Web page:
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California Supreme Court Endorses More Consumer False Advertising Litigation in Organic Food Decision

Mass Tort and Product Liability   |   December 7, 2015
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Herb Garden

“Labels matter,”  the California Supreme Court began its unanimous December 3 opinion. Expect that to be the new rallying cry of plaintiff class action lawyers when suing consumer companies for alleged false advertising.

The California Supreme Court held that state law claims of intentional mislabeling produce as organic are not preempted by the Organic Food Act of 1990 (7 U.S.C. §§ 6501-6522). Whether this ruling will be limited to just that federal act or will have broader implications remains to be seen. But the court’s “Labels matter” battle cry will ripple through all consumer class actions.

In Quesada v. Herb Thyme Farms, Inc., plaintiff alleges the “Fresh Organic” label is misleading because the packages include herbs processed from both USDA-certified organically processed farms as well as conventional non-organic farms. While the Organic Food Act regulates organic labeling, the California Supreme Court interpreted the Act’s mislabeling sanctions narrowly, finding that because Congress used express language preempting matters relating to organic product processing, but no similar “language of exclusivity” for organic labeling misuses, state law claims and remedies can survive. In fact, the court went a step further by finding such state law claims, promote, rather than hinder, Congress’ intent to play a more peripheral role in food labeling oversight – a longstanding matter of local concern.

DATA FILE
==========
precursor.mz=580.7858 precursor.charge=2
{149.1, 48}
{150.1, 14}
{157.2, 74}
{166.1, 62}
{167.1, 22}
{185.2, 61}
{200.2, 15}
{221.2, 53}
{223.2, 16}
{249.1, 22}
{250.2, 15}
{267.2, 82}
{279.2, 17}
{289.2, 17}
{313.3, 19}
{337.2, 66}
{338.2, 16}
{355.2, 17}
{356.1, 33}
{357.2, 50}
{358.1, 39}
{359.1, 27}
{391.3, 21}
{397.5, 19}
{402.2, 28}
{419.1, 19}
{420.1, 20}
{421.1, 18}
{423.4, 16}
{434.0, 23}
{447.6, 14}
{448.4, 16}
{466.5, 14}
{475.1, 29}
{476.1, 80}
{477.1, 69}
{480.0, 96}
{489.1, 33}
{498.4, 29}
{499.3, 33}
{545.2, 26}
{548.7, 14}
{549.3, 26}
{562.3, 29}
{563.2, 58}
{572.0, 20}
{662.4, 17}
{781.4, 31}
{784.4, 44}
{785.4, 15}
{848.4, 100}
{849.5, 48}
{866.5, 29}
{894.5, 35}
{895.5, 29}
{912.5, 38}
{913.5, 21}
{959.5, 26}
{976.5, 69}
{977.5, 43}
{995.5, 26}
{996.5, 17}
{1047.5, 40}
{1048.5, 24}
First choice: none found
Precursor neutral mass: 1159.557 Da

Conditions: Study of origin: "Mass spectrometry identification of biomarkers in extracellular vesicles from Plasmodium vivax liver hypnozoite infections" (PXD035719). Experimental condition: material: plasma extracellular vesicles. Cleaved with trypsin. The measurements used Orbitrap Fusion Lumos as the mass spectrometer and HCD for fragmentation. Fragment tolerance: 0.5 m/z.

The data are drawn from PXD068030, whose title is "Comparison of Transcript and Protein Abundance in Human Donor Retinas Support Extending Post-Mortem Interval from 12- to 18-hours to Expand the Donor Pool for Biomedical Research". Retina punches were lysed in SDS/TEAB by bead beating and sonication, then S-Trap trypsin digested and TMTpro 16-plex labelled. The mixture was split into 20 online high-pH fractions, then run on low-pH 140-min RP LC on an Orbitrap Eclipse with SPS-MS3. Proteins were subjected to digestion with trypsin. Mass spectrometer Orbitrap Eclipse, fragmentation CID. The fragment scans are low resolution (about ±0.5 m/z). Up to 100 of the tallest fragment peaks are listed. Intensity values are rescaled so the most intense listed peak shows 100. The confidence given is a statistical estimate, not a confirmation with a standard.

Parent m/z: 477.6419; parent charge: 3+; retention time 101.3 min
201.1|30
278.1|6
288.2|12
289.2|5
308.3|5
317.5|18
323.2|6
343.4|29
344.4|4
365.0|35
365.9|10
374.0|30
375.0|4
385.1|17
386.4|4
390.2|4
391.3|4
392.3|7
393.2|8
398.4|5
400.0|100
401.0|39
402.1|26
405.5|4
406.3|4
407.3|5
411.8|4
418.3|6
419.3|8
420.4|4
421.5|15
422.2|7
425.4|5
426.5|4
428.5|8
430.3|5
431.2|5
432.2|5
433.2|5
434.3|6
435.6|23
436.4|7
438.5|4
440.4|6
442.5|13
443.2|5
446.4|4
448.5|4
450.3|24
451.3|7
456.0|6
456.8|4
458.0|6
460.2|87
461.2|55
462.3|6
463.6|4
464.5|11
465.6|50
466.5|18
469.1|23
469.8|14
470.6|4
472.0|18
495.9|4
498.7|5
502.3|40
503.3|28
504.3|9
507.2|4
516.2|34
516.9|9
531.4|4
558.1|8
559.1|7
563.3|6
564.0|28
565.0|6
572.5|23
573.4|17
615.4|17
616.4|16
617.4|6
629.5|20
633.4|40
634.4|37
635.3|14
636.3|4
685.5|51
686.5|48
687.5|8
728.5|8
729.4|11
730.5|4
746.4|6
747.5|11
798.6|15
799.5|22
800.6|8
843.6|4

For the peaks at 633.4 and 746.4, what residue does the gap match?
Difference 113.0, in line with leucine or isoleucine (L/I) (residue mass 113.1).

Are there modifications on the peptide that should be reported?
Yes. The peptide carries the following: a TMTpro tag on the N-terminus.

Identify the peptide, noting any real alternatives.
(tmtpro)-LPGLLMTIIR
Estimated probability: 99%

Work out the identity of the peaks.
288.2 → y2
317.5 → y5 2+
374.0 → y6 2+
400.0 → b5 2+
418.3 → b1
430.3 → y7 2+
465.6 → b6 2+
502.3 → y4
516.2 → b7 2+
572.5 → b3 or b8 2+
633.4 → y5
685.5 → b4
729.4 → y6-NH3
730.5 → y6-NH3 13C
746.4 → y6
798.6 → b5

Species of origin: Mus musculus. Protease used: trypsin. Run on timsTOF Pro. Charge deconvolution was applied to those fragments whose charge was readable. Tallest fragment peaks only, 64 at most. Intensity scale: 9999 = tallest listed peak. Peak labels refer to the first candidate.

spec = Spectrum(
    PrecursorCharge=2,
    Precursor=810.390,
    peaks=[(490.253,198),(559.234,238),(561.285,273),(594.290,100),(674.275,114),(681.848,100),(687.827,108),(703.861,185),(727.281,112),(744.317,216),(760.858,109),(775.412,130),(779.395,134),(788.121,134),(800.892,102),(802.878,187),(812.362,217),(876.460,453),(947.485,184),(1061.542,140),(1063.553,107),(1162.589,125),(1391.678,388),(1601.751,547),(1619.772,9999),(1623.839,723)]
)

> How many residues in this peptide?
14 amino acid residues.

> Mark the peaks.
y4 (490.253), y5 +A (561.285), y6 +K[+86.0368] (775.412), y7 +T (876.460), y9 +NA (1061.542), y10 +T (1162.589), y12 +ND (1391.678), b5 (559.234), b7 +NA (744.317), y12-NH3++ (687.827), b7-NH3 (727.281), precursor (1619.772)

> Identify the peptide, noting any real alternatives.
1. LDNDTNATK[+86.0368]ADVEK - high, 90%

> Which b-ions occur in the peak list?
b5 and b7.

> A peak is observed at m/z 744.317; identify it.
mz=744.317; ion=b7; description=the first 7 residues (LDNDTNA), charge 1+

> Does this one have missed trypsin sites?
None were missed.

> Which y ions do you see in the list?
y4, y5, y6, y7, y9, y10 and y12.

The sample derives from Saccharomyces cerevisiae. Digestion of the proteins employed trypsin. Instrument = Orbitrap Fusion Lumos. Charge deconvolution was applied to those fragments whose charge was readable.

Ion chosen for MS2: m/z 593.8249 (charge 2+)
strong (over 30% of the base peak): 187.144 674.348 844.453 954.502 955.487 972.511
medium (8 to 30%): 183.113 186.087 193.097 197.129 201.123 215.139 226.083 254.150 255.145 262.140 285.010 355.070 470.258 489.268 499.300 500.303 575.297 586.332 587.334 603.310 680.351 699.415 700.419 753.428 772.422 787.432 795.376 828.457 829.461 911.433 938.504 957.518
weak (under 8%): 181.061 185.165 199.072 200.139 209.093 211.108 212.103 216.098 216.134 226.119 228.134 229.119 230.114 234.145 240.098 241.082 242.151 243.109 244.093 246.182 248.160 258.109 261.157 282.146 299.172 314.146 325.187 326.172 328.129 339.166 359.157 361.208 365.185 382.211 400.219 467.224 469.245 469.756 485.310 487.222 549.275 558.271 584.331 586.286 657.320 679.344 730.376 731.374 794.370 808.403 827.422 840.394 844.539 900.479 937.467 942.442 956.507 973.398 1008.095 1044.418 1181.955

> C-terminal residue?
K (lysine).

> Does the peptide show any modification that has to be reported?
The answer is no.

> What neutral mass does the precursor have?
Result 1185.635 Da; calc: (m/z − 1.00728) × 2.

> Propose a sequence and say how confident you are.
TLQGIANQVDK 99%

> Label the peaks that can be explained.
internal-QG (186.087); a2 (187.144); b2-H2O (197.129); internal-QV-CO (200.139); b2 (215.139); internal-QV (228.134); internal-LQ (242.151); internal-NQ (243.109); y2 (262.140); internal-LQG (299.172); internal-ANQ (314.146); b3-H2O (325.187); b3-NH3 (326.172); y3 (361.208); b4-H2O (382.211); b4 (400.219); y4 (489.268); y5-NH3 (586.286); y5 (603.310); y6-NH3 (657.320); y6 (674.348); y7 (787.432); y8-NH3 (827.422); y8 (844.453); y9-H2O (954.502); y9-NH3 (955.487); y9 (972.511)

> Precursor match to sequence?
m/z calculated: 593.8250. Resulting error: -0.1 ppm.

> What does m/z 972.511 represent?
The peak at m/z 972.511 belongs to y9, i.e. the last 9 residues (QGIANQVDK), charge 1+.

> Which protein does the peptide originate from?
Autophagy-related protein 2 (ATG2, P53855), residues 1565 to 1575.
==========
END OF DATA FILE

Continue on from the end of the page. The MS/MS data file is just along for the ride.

Federal preemption has often been a defense to consumer class actions. The weakness of the Organic Food Act in not clearly preempting state law may be unique to that statute. But consumer good manufacturers and distributors should expect more fights over the federal preemption defense.

So this new decision opens the door for other state law organic mislabeling claims, and consumer good manufacturers should expect even more litigation over advertising statements—and review their labels with that in mind. Ultimately the U.S. Supreme Court will have the last word.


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